Typically, windows and doors are framed with studs that extend about four inches around the opening. Any rod hardware extending beyond four inches might be installed only in sheetrock, which is not as secure — even when anchors are used. Note, the four-inch frame rule-of-thumb may not apply to all homes or window designs. When in doubt, it’s a good idea to check using a stud finder. If hanging hardware is not secured to studs, consider installing a wooden header bar to the studs to create a strong wood base for attaching the hanging rod.
Also, avoid using spring-loaded, pressure-mounted rods with any curtain that a child can reach (remember – they move chairs!). These can easily be pulled down, possibly injuring the child, and often have small end caps that are a choking hazard if pulled off the rod.
A temporary safety solution for long draperies is to tie drapes up, out-of-reach, in a decorative swag effect. This can help protect both your drapes and your child during the toddler years!
Look for Window Coverings that Combine Safety, Functionality and Style
Child-safe window coverings come in a wide variety of styles to fit most any need — some even feature remote-control! Used alone or with any number of window-topping swags, valances or panels, these new styles will add child-safe, easy-care style to any home’s decor. Coverings to consider include:
Pleated and Cellular (Honeycomb) Shades
Available in both cordless and safety cord designs, fabric pleated and cellular shades come in a variety of colors and styles. Most styles are stain- and dust-resistant and easily cleaned with a vacuum attachment or damp cloth. Cellular, or honeycomb, styles also feature energy-efficient insulating properties and linings that effectively filter or block light.
Look for: Duette Honeycomb by Hunter Douglas, Lumicel Honeycomb by No Brainer Blinds, Cirrus Cellular and Pristine Pleated by Levelor, DiamondCell and NeatPleat by Bali
Offering both cordless and safety cord styles, metal miniblinds are still an inexpensive and durable choice for active families. An added plus, many of today’s styles are made with dent-resistant alloys and dust-repelling finishes.
Look for: LightLines and SoftSuede by Hunter Douglas, Mark 1 by Levelor, Marquee by No Brainer Blinds
Faux woods blinds truly offer easy-care style for active families. While mimicking the look of expensive wooden blinds, faux wood blinds work better in high-traffic and high-humidity areas — great for kitchens. Faux woods are easily cleaned with soap and water (don’t try this with real wood blinds!) and feature child-safe cord designs.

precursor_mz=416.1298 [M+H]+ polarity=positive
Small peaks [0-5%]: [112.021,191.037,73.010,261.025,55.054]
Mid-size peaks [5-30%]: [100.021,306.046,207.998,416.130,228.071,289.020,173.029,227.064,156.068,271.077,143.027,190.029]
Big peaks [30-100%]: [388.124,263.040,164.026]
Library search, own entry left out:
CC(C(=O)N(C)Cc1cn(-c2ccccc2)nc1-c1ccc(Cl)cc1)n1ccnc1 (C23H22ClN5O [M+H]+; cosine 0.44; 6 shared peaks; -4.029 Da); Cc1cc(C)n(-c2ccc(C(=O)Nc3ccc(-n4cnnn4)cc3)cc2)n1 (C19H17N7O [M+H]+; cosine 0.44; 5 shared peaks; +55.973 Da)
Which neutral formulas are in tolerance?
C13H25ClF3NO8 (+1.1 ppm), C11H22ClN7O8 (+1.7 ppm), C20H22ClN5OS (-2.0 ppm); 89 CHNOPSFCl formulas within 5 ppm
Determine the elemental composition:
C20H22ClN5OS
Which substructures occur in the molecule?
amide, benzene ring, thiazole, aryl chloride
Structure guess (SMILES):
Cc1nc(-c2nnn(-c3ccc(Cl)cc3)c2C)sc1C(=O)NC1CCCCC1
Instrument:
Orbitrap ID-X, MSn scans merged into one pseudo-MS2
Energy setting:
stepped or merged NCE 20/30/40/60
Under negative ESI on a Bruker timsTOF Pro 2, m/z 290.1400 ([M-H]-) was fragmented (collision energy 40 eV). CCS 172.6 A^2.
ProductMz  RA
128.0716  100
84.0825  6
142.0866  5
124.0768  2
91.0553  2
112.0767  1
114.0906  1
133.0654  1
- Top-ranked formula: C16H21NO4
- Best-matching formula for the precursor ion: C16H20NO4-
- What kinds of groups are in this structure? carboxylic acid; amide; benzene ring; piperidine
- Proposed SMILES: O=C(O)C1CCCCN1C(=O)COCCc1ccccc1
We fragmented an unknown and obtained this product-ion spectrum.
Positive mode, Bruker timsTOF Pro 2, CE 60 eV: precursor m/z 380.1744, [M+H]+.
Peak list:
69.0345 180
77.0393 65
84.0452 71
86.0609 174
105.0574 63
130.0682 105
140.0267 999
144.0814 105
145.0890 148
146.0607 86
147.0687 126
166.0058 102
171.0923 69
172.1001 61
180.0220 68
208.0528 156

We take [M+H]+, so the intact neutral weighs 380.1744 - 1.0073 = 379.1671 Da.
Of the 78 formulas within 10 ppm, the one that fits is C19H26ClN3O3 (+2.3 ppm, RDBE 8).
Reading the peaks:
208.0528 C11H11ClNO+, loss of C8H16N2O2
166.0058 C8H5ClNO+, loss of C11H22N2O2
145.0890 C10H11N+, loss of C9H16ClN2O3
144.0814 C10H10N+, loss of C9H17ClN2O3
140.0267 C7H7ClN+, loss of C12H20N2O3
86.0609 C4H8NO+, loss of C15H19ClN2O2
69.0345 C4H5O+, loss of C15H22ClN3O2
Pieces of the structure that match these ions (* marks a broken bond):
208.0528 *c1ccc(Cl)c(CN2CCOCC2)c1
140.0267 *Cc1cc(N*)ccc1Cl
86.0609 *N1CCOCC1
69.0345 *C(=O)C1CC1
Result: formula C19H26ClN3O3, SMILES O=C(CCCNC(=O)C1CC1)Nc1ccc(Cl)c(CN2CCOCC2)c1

Look for: WoodMates and Everwood by Hunter Douglas, Biowood by No Brainer Blinds
Plantation shutters are a classic window covering style for contemporary, traditional and country style homes alike. They offer safe, durable and energy-efficient features perfect for active families. Choose engineered faux woods and fire-retardant polyvinyls which require little to no maintenance and can even be cleaned with soap and water.
Look for: Palm Beach Shutters by Hunter Douglas, Satinwood by No Brainer Blinds, VinylBilt Shutters
Roman shades add versatility, dimension and charm to any room, and now they’re designed with child safety in mind, featuring bottom-lift and locked pull cord styles. Available in variety of textures, fabrics and colors, roman shades add a manageable drapery-like touch to any room — great for living and family rooms.
Look for: Jubilance by Hunter Douglas, Fresco by Graber, Casual Classics by Bali
The tried-and-true roller shade is sometimes all that’s needed. Child-safe in the original styling, spring-tension roller shades remain among the most durable, kid-smart window covering options. And with today’s new styling, light filtering features and hem decorations, roller shades offer unexpected looks that fit most budgets. Available in spring-tension and continuous loop styles.
Look for: Remembrance by Hunter Douglas, Derbyshire by No Brainer Blinds, Roller Shades by Levelor
Safety Alert: Imported Vinyl Miniblinds Might Contain Lead
Inexpensive vinyl miniblinds made before 1996 may pose an unusual but dangerous threat to child safety. Prior to 1996, some imported vinyl miniblinds used lead as a stabilizer to make the slats of the blind more rigid. Over time, the Sun’s UV rays can break down the vinyl, creating a dust on the surface that contains trace amounts of lead.
After this situation was linked to a child’s lead poisoning death in 1996, the Consumer Product Safety Commission (CPSC) ruled that imported vinyl miniblinds must be reformulated. Today, tin is the primary stabilizer used in these blinds.
If your home or apartment has older vinyl miniblinds, you may consider testing the blinds for lead to ensure a child-safe environment. Lead safety test kits can be found at most home improvement stores, or check out our Faves! Lead Test Kits for online sources and more information on household lead testing.